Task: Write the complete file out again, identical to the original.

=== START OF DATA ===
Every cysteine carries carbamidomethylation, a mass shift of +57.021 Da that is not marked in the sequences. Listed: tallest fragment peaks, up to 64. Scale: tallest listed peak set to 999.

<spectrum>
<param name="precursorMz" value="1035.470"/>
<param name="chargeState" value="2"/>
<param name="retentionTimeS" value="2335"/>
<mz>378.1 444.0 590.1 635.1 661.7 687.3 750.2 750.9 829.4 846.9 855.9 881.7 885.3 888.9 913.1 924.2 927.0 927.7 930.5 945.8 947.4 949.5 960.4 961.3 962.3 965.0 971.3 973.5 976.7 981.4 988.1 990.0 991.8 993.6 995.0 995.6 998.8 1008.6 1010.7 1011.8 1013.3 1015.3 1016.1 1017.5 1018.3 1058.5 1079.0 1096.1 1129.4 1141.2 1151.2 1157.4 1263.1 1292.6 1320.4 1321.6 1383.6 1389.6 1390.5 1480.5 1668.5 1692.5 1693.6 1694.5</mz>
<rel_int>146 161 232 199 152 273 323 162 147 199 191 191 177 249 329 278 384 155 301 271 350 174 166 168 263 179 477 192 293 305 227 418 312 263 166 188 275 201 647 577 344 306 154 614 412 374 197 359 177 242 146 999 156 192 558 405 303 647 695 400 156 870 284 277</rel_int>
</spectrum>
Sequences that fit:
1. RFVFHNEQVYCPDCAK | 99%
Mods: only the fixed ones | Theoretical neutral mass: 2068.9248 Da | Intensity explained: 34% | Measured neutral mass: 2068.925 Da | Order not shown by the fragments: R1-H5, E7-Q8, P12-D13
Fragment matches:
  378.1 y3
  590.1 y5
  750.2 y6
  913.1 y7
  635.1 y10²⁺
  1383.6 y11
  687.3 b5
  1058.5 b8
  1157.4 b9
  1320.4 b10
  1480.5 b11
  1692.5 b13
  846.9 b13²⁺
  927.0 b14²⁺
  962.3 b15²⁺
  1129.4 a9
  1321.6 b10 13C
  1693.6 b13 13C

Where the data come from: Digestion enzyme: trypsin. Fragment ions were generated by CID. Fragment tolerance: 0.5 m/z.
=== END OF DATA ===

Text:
Every cysteine carries carbamidomethylation, a mass shift of +57.021 Da that is not marked in the sequences. Listed: tallest fragment peaks, up to 64. Scale: tallest listed peak set to 999.

<spectrum>
<param name="precursorMz" value="1035.470"/>
<param name="chargeState" value="2"/>
<param name="retentionTimeS" value="2335"/>
<mz>378.1 444.0 590.1 635.1 661.7 687.3 750.2 750.9 829.4 846.9 855.9 881.7 885.3 888.9 913.1 924.2 927.0 927.7 930.5 945.8 947.4 949.5 960.4 961.3 962.3 965.0 971.3 973.5 976.7 981.4 988.1 990.0 991.8 993.6 995.0 995.6 998.8 1008.6 1010.7 1011.8 1013.3 1015.3 1016.1 1017.5 1018.3 1058.5 1079.0 1096.1 1129.4 1141.2 1151.2 1157.4 1263.1 1292.6 1320.4 1321.6 1383.6 1389.6 1390.5 1480.5 1668.5 1692.5 1693.6 1694.5</mz>
<rel_int>146 161 232 199 152 273 323 162 147 199 191 191 177 249 329 278 384 155 301 271 350 174 166 168 263 179 477 192 293 305 227 418 312 263 166 188 275 201 647 577 344 306 154 614 412 374 197 359 177 242 146 999 156 192 558 405 303 647 695 400 156 870 284 277</rel_int>
</spectrum>
Sequences that fit:
1. RFVFHNEQVYCPDCAK | 99%
Mods: only the fixed ones | Theoretical neutral mass: 2068.9248 Da | Intensity explained: 34% | Measured neutral mass: 2068.925 Da | Order not shown by the fragments: R1-H5, E7-Q8, P12-D13
Fragment matches:
  378.1 y3
  590.1 y5
  750.2 y6
  913.1 y7
  635.1 y10²⁺
  1383.6 y11
  687.3 b5
  1058.5 b8
  1157.4 b9
  1320.4 b10
  1480.5 b11
  1692.5 b13
  846.9 b13²⁺
  927.0 b14²⁺
  962.3 b15²⁺
  1129.4 a9
  1321.6 b10 13C
  1693.6 b13 13C

Where the data come from: Digestion enzyme: trypsin. Fragment ions were generated by CID. Fragment tolerance: 0.5 m/z.